Homecoming and New Horizons
Mary returned to La Salle from Germany during the summer of 1886. By this time, her father’s company had grown substantially since its founding nearly three decades earlier. In 1888 M&H was reported to be the largest zinc smelting operation in the United States. In addition to the production of zinc, the company now manufactured sulfuric acid and sulfate of soda. In order to handle its high production, it employed between 700 and 800 men, and Hegeler’s net worth was estimated at $10 million (over $200 million in today’s dollars). Mary, who was now a highly qualified engineer, was given a central role in the management of the vibrant company. At the relatively young age of 25, she was appointed to serve on the company’s board of directors.
M&H was not the only thing occupying Mr. Hegeler’s time and interest. During the same summer of Mary’s return, he was busy planning a new endeavor that derived from his passion in the sciences but also from his deeply held religious beliefs dating back to his youth. He wanted to use some of his wealth to fund the publication of an intellectual periodical in which he could give voice to his religious perspective and greater philosophic worldview. To this end he began the Open Court Publishing Company. Its first publication was the semimonthly The Open Court, the first issue of which appeared in January 1887. The Open Court went on to have a long and prestigious existence publishing original monographs, translations of canonical religious and philosophic texts, and the two periodicals The Open Court and The Monist. Many leading theologians, philosophers, and scientists published with the Open Court over the years.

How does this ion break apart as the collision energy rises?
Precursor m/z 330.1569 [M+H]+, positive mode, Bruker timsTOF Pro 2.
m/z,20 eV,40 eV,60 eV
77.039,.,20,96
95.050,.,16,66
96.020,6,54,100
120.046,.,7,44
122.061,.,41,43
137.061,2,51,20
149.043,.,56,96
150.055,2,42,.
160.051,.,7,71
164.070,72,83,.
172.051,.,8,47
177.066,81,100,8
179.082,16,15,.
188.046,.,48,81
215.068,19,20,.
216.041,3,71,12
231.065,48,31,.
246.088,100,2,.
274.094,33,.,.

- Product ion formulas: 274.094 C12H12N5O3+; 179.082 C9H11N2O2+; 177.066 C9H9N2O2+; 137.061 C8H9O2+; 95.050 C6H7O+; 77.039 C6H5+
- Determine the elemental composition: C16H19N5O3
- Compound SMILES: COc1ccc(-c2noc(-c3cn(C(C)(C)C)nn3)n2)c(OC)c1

The long time editor-in-chief of the Open Court was the German-American immigrant and doctor of philosophy Paul Carus. Carus had arrived in La Salle to begin editorial work in March 1887. He and Hegeler shared a close kinship of philosophical worldviews from the beginning of their relationship. Mary would discover that she too had a close connection to Carus. When Paul arrived, Mary started assisting him with his English. The two highly educated individuals were compatible on an intellectual level. Both had studied at German universities, and they likely discussed such topics as the role of higher education in society and the differences between the American and European systems. (Carus had recently published an article entitled “Defects of the American University System.”) In little time Mary and Paul became romantically involved, and the couple married on 29 March 1888.